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French Beans and Food ScaresCulture and Commerce in an Anxious Age$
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Susanne Freidberg

Print publication date: 2004

Print ISBN-13: 9780195169607

Published to Oxford Scholarship Online: November 2020

DOI: 10.1093/oso/9780195169607.001.0001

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PRINTED FROM OXFORD SCHOLARSHIP ONLINE (oxford.universitypressscholarship.com). (c) Copyright Oxford University Press, 2021. All Rights Reserved. An individual user may print out a PDF of a single chapter of a monograph in OSO for personal use. date: 05 August 2021

The Global Green Bean and Other Tales of Madness

The Global Green Bean and Other Tales of Madness

Chapter:
(p.3) 1 The Global Green Bean and Other Tales of Madness
Source:
French Beans and Food Scares
Author(s):

Susanne Freidberg

Publisher:
Oxford University Press
DOI:10.1093/oso/9780195169607.003.0003

The last years of the 20th century were tough times for selling food to Europeans. The competition was fierce, the rules uncertain, and the retail markets picky. It was not just that huge supermarket chains had come to dominate food retailing, and to demand products conforming to ever-higher standards of convenience and aesthetic quality; these trends were common across the industrialized world. In addition, they demanded that the suppliers of those products— farmers and manufacturers, but also a range of intermediaries—meet standards of hygiene and accountability that were unimaginable twenty, even ten years earlier. The supermarkets wanted assurances that none of their products would set off another food scare; too many had already shaken European consumers’ faith in the supermarkets’ increasingly globalized offerings. On the supermarket shelves, these assurances might appear as new labels or packaging, if they appeared at all. What consumers largely did not see was the work that went into providing them with food as certifiably pure as it was pretty. This work took place on farms and in packhouses; in consultants’ offices and corporate boardrooms; in activists’ meetings and chemical analysts’ laboratories. It demanded long flights, short deadlines, and nonstop vigilance. Above all, the work of assuring the overall goodness of globalized food required all kinds of people and things to deal with each other in new ways, and often across great distances. In this sense, it transformed the social relationships of food provisioning on both an interpersonal and transcontinental scale. This book explores how these changes took shape within two fresh vegetable trades, or commodity networks, linking two Sub-Saharan African countries to their former European colonial powers. The francophone network brings Burkina Faso’s green beans to France, while the anglophone network brings an assortment of prepackaged fresh vegetables from Zambia to the United Kingdom. Broadly similar in some ways, they differ radically in others, including the ways that they experienced Europe’s late twentieth-century food scares. By exploring the history of these differences and how they are sustained and transformed in specific places, practices, and social institutions, I hope to illuminate the relationship between culture and power in globalized food provisioning.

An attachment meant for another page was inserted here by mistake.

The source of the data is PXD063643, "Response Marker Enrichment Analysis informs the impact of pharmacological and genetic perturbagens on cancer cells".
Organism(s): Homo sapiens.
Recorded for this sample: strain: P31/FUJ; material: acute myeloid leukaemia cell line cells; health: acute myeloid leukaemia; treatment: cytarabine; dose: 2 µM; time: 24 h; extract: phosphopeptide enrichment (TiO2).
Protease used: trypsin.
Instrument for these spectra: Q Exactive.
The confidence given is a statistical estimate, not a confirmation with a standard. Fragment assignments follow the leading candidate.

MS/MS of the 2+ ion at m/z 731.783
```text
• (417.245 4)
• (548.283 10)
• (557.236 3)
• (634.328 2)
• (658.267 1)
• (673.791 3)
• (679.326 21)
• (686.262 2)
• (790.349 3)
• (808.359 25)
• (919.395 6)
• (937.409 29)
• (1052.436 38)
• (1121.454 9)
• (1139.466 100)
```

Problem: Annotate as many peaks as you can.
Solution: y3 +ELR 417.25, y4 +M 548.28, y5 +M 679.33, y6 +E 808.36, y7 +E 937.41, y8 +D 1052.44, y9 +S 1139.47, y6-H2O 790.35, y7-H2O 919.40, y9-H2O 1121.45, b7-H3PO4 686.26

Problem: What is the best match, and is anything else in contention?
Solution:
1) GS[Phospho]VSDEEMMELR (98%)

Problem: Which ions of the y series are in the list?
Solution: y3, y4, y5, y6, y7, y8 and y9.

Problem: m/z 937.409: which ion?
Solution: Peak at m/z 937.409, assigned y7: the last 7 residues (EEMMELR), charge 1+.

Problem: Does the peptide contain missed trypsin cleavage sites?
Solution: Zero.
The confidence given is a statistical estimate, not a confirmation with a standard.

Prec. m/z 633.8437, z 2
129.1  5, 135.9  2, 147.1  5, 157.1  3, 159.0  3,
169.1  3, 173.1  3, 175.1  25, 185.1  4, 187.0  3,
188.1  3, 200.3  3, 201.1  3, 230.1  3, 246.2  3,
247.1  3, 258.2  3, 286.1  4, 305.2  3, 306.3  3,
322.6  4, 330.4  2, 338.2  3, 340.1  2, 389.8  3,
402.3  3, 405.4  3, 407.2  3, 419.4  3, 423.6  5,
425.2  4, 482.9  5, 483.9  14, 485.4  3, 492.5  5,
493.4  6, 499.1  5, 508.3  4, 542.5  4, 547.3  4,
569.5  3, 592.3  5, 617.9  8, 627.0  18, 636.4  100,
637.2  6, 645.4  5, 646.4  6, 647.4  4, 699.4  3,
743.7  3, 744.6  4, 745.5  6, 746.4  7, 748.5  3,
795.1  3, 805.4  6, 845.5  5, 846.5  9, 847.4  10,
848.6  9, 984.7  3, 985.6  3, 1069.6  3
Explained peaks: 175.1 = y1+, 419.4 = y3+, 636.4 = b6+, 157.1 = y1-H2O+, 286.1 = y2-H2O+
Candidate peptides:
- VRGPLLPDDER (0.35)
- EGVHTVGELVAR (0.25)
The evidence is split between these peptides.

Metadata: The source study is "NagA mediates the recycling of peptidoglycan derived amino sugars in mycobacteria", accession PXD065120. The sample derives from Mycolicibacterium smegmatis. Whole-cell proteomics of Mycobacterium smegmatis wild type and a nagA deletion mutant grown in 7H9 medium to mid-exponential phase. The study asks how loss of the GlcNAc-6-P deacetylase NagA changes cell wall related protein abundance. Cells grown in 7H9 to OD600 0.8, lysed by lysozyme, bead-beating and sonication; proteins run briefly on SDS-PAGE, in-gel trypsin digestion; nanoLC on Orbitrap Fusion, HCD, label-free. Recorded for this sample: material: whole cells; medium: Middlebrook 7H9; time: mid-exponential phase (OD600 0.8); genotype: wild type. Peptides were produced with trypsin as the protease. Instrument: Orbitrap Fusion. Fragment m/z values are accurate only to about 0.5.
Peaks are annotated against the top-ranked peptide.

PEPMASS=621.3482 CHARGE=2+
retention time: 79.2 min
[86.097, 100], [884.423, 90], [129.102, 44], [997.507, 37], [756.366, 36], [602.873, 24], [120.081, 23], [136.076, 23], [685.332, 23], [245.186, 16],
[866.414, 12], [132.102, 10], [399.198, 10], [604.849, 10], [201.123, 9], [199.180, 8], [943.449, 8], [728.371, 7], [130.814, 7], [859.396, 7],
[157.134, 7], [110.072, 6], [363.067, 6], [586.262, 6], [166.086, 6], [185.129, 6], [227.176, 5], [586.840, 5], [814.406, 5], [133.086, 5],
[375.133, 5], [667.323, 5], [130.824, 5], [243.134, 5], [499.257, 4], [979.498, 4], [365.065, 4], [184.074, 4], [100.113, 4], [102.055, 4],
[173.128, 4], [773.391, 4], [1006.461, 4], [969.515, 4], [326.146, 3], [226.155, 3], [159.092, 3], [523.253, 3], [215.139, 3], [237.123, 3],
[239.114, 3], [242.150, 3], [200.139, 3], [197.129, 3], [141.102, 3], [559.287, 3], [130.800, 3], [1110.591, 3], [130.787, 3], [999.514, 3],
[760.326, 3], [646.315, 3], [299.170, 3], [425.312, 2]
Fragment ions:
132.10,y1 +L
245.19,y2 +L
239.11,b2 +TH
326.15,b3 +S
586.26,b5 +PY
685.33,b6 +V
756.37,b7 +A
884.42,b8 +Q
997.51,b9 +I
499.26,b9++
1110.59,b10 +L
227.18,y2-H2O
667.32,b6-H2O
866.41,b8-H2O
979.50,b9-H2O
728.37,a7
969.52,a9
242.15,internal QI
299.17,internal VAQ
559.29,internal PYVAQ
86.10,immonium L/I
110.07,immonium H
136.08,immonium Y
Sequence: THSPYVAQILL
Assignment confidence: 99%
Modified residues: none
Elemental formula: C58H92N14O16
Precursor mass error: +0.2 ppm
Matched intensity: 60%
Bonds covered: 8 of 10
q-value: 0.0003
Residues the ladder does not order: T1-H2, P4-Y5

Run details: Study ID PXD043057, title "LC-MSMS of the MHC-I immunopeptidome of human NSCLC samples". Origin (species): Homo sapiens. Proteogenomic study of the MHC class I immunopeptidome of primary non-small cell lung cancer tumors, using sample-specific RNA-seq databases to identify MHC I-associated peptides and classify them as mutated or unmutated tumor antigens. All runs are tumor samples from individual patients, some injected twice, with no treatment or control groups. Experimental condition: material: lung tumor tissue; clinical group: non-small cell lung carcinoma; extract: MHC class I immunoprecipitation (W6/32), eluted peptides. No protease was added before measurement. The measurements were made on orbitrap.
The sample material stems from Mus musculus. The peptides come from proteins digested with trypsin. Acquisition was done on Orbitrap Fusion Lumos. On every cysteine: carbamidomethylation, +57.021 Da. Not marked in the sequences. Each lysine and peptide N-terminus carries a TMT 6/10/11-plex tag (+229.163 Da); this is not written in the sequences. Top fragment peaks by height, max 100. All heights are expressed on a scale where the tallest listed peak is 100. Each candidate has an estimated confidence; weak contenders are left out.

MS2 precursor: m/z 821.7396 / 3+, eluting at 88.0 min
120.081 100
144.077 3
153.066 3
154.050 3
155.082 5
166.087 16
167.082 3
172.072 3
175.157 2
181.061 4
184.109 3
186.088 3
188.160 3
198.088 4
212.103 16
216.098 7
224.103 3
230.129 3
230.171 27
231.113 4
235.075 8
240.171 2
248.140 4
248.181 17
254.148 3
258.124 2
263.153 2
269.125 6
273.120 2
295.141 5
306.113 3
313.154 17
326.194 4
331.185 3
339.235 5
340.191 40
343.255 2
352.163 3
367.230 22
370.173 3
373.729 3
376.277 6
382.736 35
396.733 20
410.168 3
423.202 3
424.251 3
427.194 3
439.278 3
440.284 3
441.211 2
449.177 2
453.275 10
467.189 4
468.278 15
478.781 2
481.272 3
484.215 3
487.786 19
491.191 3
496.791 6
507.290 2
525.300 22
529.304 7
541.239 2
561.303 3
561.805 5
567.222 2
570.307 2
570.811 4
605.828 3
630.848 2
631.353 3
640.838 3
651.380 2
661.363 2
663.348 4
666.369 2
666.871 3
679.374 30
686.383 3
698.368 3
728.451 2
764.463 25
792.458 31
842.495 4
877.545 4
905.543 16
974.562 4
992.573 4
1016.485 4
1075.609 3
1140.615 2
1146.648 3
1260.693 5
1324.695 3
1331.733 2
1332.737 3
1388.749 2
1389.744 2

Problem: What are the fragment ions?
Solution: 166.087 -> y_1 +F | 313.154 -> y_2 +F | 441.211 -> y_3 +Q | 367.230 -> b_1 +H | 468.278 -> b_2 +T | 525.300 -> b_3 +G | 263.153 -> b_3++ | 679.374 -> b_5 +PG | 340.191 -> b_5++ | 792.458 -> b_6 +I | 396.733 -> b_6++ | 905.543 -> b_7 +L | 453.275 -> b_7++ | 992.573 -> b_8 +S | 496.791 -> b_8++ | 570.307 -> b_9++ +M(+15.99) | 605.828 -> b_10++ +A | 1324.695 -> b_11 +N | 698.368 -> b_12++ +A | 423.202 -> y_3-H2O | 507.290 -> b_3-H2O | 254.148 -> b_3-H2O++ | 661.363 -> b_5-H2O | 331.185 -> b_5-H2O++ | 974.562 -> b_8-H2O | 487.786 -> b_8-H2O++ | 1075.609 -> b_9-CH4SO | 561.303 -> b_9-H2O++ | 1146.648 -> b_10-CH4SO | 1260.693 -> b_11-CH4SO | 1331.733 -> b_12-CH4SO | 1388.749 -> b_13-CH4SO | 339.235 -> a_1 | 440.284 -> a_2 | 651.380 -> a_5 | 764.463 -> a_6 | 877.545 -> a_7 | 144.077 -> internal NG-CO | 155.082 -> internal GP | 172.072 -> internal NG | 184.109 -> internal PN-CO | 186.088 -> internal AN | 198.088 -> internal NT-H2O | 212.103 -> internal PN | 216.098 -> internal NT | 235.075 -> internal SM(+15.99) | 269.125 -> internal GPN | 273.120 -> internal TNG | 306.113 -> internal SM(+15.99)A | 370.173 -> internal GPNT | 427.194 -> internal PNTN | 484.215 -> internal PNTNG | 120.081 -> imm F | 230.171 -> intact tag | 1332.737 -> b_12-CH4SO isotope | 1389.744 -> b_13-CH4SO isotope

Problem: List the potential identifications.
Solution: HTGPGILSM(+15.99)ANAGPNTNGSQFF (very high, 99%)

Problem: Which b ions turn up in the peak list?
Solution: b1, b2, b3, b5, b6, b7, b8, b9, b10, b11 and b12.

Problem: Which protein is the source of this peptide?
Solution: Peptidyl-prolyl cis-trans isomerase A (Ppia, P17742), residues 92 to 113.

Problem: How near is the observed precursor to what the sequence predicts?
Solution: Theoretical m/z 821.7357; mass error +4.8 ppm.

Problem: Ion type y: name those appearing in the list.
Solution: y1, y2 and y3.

Keywords:   Accountability, Bobo-Dioulasso, Civilizing mission, Due diligence, Food-borne disease, Gastronomy, Hoof-and-mouth disease, Intermediaries, Local food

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